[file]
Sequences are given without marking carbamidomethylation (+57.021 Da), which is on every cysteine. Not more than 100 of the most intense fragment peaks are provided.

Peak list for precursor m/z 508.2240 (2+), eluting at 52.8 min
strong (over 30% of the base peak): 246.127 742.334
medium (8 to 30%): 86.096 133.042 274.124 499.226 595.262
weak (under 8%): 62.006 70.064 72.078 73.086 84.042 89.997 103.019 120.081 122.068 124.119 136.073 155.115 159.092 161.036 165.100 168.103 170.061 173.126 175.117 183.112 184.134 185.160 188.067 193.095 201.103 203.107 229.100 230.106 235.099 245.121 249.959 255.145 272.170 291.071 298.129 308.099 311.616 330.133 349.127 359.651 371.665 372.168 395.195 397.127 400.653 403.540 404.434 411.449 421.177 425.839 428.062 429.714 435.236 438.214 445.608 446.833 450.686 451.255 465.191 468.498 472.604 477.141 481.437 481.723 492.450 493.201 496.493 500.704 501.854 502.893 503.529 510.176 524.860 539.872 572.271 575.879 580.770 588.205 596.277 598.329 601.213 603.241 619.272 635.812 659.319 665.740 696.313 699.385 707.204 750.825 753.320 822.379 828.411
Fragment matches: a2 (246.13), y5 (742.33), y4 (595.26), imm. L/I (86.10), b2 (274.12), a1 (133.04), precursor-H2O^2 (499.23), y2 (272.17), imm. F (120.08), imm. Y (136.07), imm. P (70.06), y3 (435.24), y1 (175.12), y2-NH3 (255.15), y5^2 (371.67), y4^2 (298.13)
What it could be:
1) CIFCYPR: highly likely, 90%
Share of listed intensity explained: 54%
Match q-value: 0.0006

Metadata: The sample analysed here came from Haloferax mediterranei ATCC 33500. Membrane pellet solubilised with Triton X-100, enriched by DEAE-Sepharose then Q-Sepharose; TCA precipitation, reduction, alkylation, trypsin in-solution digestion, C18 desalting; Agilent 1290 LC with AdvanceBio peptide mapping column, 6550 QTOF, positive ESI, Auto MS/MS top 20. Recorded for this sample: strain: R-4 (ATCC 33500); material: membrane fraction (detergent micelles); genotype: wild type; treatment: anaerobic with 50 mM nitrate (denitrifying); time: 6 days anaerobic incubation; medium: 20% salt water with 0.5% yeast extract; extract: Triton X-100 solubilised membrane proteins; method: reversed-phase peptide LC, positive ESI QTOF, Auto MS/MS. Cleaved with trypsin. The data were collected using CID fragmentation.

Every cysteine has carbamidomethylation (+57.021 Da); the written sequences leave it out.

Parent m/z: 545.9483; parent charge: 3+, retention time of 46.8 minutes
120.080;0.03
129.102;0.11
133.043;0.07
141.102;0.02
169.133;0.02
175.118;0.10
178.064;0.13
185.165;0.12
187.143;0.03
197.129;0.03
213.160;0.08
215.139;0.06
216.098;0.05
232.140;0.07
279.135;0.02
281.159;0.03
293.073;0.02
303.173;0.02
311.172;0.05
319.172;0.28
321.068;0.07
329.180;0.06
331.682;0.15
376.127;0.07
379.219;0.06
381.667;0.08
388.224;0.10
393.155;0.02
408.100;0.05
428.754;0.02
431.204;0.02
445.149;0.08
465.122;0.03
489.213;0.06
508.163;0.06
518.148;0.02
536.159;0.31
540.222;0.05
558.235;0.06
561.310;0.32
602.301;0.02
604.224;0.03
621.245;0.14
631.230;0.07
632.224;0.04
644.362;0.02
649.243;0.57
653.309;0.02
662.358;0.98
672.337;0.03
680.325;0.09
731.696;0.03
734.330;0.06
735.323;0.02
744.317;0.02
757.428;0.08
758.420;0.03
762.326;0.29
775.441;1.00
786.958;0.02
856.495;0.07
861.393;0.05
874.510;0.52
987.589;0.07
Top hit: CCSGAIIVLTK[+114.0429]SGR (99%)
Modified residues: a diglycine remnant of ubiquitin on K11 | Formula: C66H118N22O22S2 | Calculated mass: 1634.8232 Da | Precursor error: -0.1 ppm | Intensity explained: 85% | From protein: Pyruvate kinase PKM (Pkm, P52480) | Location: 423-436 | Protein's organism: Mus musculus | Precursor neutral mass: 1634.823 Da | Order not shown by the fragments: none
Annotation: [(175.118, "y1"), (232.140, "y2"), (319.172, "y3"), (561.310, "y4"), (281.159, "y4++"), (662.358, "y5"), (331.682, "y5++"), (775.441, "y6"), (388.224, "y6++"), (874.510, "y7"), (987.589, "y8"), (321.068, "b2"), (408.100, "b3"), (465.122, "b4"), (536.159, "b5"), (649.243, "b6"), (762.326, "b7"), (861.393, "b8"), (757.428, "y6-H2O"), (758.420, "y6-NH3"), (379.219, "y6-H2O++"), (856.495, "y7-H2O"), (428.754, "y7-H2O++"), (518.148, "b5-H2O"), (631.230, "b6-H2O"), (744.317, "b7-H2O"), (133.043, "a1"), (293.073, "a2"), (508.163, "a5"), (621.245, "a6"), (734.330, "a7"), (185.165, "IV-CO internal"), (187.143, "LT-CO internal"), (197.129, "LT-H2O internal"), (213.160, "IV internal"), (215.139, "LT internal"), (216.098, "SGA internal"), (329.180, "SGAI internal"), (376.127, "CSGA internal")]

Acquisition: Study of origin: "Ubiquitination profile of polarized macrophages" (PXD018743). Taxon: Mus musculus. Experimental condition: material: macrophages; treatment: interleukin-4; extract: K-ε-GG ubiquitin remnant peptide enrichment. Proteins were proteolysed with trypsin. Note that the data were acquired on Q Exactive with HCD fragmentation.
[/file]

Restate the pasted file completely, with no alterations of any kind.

Sequences are given without marking carbamidomethylation (+57.021 Da), which is on every cysteine. Not more than 100 of the most intense fragment peaks are provided.

Peak list for precursor m/z 508.2240 (2+), eluting at 52.8 min
strong (over 30% of the base peak): 246.127 742.334
medium (8 to 30%): 86.096 133.042 274.124 499.226 595.262
weak (under 8%): 62.006 70.064 72.078 73.086 84.042 89.997 103.019 120.081 122.068 124.119 136.073 155.115 159.092 161.036 165.100 168.103 170.061 173.126 175.117 183.112 184.134 185.160 188.067 193.095 201.103 203.107 229.100 230.106 235.099 245.121 249.959 255.145 272.170 291.071 298.129 308.099 311.616 330.133 349.127 359.651 371.665 372.168 395.195 397.127 400.653 403.540 404.434 411.449 421.177 425.839 428.062 429.714 435.236 438.214 445.608 446.833 450.686 451.255 465.191 468.498 472.604 477.141 481.437 481.723 492.450 493.201 496.493 500.704 501.854 502.893 503.529 510.176 524.860 539.872 572.271 575.879 580.770 588.205 596.277 598.329 601.213 603.241 619.272 635.812 659.319 665.740 696.313 699.385 707.204 750.825 753.320 822.379 828.411
Fragment matches: a2 (246.13), y5 (742.33), y4 (595.26), imm. L/I (86.10), b2 (274.12), a1 (133.04), precursor-H2O^2 (499.23), y2 (272.17), imm. F (120.08), imm. Y (136.07), imm. P (70.06), y3 (435.24), y1 (175.12), y2-NH3 (255.15), y5^2 (371.67), y4^2 (298.13)
What it could be:
1) CIFCYPR: highly likely, 90%
Share of listed intensity explained: 54%
Match q-value: 0.0006

Metadata: The sample analysed here came from Haloferax mediterranei ATCC 33500. Membrane pellet solubilised with Triton X-100, enriched by DEAE-Sepharose then Q-Sepharose; TCA precipitation, reduction, alkylation, trypsin in-solution digestion, C18 desalting; Agilent 1290 LC with AdvanceBio peptide mapping column, 6550 QTOF, positive ESI, Auto MS/MS top 20. Recorded for this sample: strain: R-4 (ATCC 33500); material: membrane fraction (detergent micelles); genotype: wild type; treatment: anaerobic with 50 mM nitrate (denitrifying); time: 6 days anaerobic incubation; medium: 20% salt water with 0.5% yeast extract; extract: Triton X-100 solubilised membrane proteins; method: reversed-phase peptide LC, positive ESI QTOF, Auto MS/MS. Cleaved with trypsin. The data were collected using CID fragmentation.

Every cysteine has carbamidomethylation (+57.021 Da); the written sequences leave it out.

Parent m/z: 545.9483; parent charge: 3+, retention time of 46.8 minutes
120.080;0.03
129.102;0.11
133.043;0.07
141.102;0.02
169.133;0.02
175.118;0.10
178.064;0.13
185.165;0.12
187.143;0.03
197.129;0.03
213.160;0.08
215.139;0.06
216.098;0.05
232.140;0.07
279.135;0.02
281.159;0.03
293.073;0.02
303.173;0.02
311.172;0.05
319.172;0.28
321.068;0.07
329.180;0.06
331.682;0.15
376.127;0.07
379.219;0.06
381.667;0.08
388.224;0.10
393.155;0.02
408.100;0.05
428.754;0.02
431.204;0.02
445.149;0.08
465.122;0.03
489.213;0.06
508.163;0.06
518.148;0.02
536.159;0.31
540.222;0.05
558.235;0.06
561.310;0.32
602.301;0.02
604.224;0.03
621.245;0.14
631.230;0.07
632.224;0.04
644.362;0.02
649.243;0.57
653.309;0.02
662.358;0.98
672.337;0.03
680.325;0.09
731.696;0.03
734.330;0.06
735.323;0.02
744.317;0.02
757.428;0.08
758.420;0.03
762.326;0.29
775.441;1.00
786.958;0.02
856.495;0.07
861.393;0.05
874.510;0.52
987.589;0.07
Top hit: CCSGAIIVLTK[+114.0429]SGR (99%)
Modified residues: a diglycine remnant of ubiquitin on K11 | Formula: C66H118N22O22S2 | Calculated mass: 1634.8232 Da | Precursor error: -0.1 ppm | Intensity explained: 85% | From protein: Pyruvate kinase PKM (Pkm, P52480) | Location: 423-436 | Protein's organism: Mus musculus | Precursor neutral mass: 1634.823 Da | Order not shown by the fragments: none
Annotation: [(175.118, "y1"), (232.140, "y2"), (319.172, "y3"), (561.310, "y4"), (281.159, "y4++"), (662.358, "y5"), (331.682, "y5++"), (775.441, "y6"), (388.224, "y6++"), (874.510, "y7"), (987.589, "y8"), (321.068, "b2"), (408.100, "b3"), (465.122, "b4"), (536.159, "b5"), (649.243, "b6"), (762.326, "b7"), (861.393, "b8"), (757.428, "y6-H2O"), (758.420, "y6-NH3"), (379.219, "y6-H2O++"), (856.495, "y7-H2O"), (428.754, "y7-H2O++"), (518.148, "b5-H2O"), (631.230, "b6-H2O"), (744.317, "b7-H2O"), (133.043, "a1"), (293.073, "a2"), (508.163, "a5"), (621.245, "a6"), (734.330, "a7"), (185.165, "IV-CO internal"), (187.143, "LT-CO internal"), (197.129, "LT-H2O internal"), (213.160, "IV internal"), (215.139, "LT internal"), (216.098, "SGA internal"), (329.180, "SGAI internal"), (376.127, "CSGA internal")]

Acquisition: Study of origin: "Ubiquitination profile of polarized macrophages" (PXD018743). Taxon: Mus musculus. Experimental condition: material: macrophages; treatment: interleukin-4; extract: K-ε-GG ubiquitin remnant peptide enrichment. Proteins were proteolysed with trypsin. Note that the data were acquired on Q Exactive with HCD fragmentation.